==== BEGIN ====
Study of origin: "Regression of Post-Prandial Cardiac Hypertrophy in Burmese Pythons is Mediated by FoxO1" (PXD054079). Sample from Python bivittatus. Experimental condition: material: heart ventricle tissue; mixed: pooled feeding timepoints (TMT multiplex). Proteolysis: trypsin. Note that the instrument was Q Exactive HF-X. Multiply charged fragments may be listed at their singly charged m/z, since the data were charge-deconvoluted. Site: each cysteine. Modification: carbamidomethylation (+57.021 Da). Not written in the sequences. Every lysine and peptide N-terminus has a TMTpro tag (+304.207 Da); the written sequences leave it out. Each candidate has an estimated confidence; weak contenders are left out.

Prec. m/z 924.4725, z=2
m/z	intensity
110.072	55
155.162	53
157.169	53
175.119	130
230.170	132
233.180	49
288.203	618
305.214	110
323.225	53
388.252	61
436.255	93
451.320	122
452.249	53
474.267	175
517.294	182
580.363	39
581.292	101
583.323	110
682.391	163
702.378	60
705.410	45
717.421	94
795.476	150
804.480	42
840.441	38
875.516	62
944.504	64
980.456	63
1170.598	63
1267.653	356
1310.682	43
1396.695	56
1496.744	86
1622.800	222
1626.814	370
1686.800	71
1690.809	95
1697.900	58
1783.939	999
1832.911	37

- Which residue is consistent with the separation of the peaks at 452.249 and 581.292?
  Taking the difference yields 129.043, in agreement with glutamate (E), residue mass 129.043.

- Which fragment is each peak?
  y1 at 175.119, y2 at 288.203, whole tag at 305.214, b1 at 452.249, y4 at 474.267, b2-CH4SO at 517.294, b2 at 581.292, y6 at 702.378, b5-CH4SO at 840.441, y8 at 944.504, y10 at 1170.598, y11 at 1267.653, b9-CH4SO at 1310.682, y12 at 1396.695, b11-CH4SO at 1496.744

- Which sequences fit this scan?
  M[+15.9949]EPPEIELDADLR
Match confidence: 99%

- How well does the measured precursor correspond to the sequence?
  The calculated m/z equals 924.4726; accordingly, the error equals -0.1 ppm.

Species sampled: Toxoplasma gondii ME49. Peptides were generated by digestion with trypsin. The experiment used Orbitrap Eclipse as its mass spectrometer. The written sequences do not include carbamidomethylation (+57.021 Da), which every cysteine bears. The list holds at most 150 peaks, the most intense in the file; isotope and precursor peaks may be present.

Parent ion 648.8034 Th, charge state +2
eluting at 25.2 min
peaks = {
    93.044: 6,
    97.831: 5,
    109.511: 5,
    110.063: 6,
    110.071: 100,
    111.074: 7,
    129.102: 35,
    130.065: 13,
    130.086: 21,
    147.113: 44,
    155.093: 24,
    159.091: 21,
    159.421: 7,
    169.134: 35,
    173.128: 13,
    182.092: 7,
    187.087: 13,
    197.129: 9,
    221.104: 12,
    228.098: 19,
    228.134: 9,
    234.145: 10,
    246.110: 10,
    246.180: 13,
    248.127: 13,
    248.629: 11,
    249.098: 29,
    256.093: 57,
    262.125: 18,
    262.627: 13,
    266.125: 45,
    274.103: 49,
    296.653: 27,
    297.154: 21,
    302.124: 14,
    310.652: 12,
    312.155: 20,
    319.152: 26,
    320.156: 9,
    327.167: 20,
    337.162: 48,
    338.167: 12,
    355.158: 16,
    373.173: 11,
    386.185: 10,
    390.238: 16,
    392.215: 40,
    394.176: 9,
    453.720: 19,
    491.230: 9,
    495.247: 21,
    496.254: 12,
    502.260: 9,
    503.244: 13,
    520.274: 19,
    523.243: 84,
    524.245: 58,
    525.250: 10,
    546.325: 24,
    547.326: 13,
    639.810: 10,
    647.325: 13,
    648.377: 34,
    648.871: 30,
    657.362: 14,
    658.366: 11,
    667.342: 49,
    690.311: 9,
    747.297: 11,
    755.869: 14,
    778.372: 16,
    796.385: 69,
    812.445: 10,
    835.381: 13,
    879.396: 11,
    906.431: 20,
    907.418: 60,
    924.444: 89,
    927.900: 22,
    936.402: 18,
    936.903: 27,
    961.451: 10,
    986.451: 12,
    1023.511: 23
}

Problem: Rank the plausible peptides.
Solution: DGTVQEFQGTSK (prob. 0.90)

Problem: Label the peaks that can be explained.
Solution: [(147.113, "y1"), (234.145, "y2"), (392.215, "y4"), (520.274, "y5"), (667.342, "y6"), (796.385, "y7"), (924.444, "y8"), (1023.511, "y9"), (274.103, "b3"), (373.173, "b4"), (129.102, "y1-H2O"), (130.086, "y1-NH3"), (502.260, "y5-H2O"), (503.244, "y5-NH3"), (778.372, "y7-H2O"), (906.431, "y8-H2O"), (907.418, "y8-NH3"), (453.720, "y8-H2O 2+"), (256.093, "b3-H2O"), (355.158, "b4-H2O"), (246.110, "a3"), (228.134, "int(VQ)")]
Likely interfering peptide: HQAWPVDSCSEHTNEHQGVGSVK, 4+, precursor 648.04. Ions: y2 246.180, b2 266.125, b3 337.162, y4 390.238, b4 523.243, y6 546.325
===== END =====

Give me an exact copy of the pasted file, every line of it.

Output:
Study of origin: "Regression of Post-Prandial Cardiac Hypertrophy in Burmese Pythons is Mediated by FoxO1" (PXD054079). Sample from Python bivittatus. Experimental condition: material: heart ventricle tissue; mixed: pooled feeding timepoints (TMT multiplex). Proteolysis: trypsin. Note that the instrument was Q Exactive HF-X. Multiply charged fragments may be listed at their singly charged m/z, since the data were charge-deconvoluted. Site: each cysteine. Modification: carbamidomethylation (+57.021 Da). Not written in the sequences. Every lysine and peptide N-terminus has a TMTpro tag (+304.207 Da); the written sequences leave it out. Each candidate has an estimated confidence; weak contenders are left out.

Prec. m/z 924.4725, z=2
m/z	intensity
110.072	55
155.162	53
157.169	53
175.119	130
230.170	132
233.180	49
288.203	618
305.214	110
323.225	53
388.252	61
436.255	93
451.320	122
452.249	53
474.267	175
517.294	182
580.363	39
581.292	101
583.323	110
682.391	163
702.378	60
705.410	45
717.421	94
795.476	150
804.480	42
840.441	38
875.516	62
944.504	64
980.456	63
1170.598	63
1267.653	356
1310.682	43
1396.695	56
1496.744	86
1622.800	222
1626.814	370
1686.800	71
1690.809	95
1697.900	58
1783.939	999
1832.911	37

- Which residue is consistent with the separation of the peaks at 452.249 and 581.292?
  Taking the difference yields 129.043, in agreement with glutamate (E), residue mass 129.043.

- Which fragment is each peak?
  y1 at 175.119, y2 at 288.203, whole tag at 305.214, b1 at 452.249, y4 at 474.267, b2-CH4SO at 517.294, b2 at 581.292, y6 at 702.378, b5-CH4SO at 840.441, y8 at 944.504, y10 at 1170.598, y11 at 1267.653, b9-CH4SO at 1310.682, y12 at 1396.695, b11-CH4SO at 1496.744

- Which sequences fit this scan?
  M[+15.9949]EPPEIELDADLR
Match confidence: 99%

- How well does the measured precursor correspond to the sequence?
  The calculated m/z equals 924.4726; accordingly, the error equals -0.1 ppm.

Species sampled: Toxoplasma gondii ME49. Peptides were generated by digestion with trypsin. The experiment used Orbitrap Eclipse as its mass spectrometer. The written sequences do not include carbamidomethylation (+57.021 Da), which every cysteine bears. The list holds at most 150 peaks, the most intense in the file; isotope and precursor peaks may be present.

Parent ion 648.8034 Th, charge state +2
eluting at 25.2 min
peaks = {
    93.044: 6,
    97.831: 5,
    109.511: 5,
    110.063: 6,
    110.071: 100,
    111.074: 7,
    129.102: 35,
    130.065: 13,
    130.086: 21,
    147.113: 44,
    155.093: 24,
    159.091: 21,
    159.421: 7,
    169.134: 35,
    173.128: 13,
    182.092: 7,
    187.087: 13,
    197.129: 9,
    221.104: 12,
    228.098: 19,
    228.134: 9,
    234.145: 10,
    246.110: 10,
    246.180: 13,
    248.127: 13,
    248.629: 11,
    249.098: 29,
    256.093: 57,
    262.125: 18,
    262.627: 13,
    266.125: 45,
    274.103: 49,
    296.653: 27,
    297.154: 21,
    302.124: 14,
    310.652: 12,
    312.155: 20,
    319.152: 26,
    320.156: 9,
    327.167: 20,
    337.162: 48,
    338.167: 12,
    355.158: 16,
    373.173: 11,
    386.185: 10,
    390.238: 16,
    392.215: 40,
    394.176: 9,
    453.720: 19,
    491.230: 9,
    495.247: 21,
    496.254: 12,
    502.260: 9,
    503.244: 13,
    520.274: 19,
    523.243: 84,
    524.245: 58,
    525.250: 10,
    546.325: 24,
    547.326: 13,
    639.810: 10,
    647.325: 13,
    648.377: 34,
    648.871: 30,
    657.362: 14,
    658.366: 11,
    667.342: 49,
    690.311: 9,
    747.297: 11,
    755.869: 14,
    778.372: 16,
    796.385: 69,
    812.445: 10,
    835.381: 13,
    879.396: 11,
    906.431: 20,
    907.418: 60,
    924.444: 89,
    927.900: 22,
    936.402: 18,
    936.903: 27,
    961.451: 10,
    986.451: 12,
    1023.511: 23
}

Problem: Rank the plausible peptides.
Solution: DGTVQEFQGTSK (prob. 0.90)

Problem: Label the peaks that can be explained.
Solution: [(147.113, "y1"), (234.145, "y2"), (392.215, "y4"), (520.274, "y5"), (667.342, "y6"), (796.385, "y7"), (924.444, "y8"), (1023.511, "y9"), (274.103, "b3"), (373.173, "b4"), (129.102, "y1-H2O"), (130.086, "y1-NH3"), (502.260, "y5-H2O"), (503.244, "y5-NH3"), (778.372, "y7-H2O"), (906.431, "y8-H2O"), (907.418, "y8-NH3"), (453.720, "y8-H2O 2+"), (256.093, "b3-H2O"), (355.158, "b4-H2O"), (246.110, "a3"), (228.134, "int(VQ)")]
Likely interfering peptide: HQAWPVDSCSEHTNEHQGVGSVK, 4+, precursor 648.04. Ions: y2 246.180, b2 266.125, b3 337.162, y4 390.238, b4 523.243, y6 546.325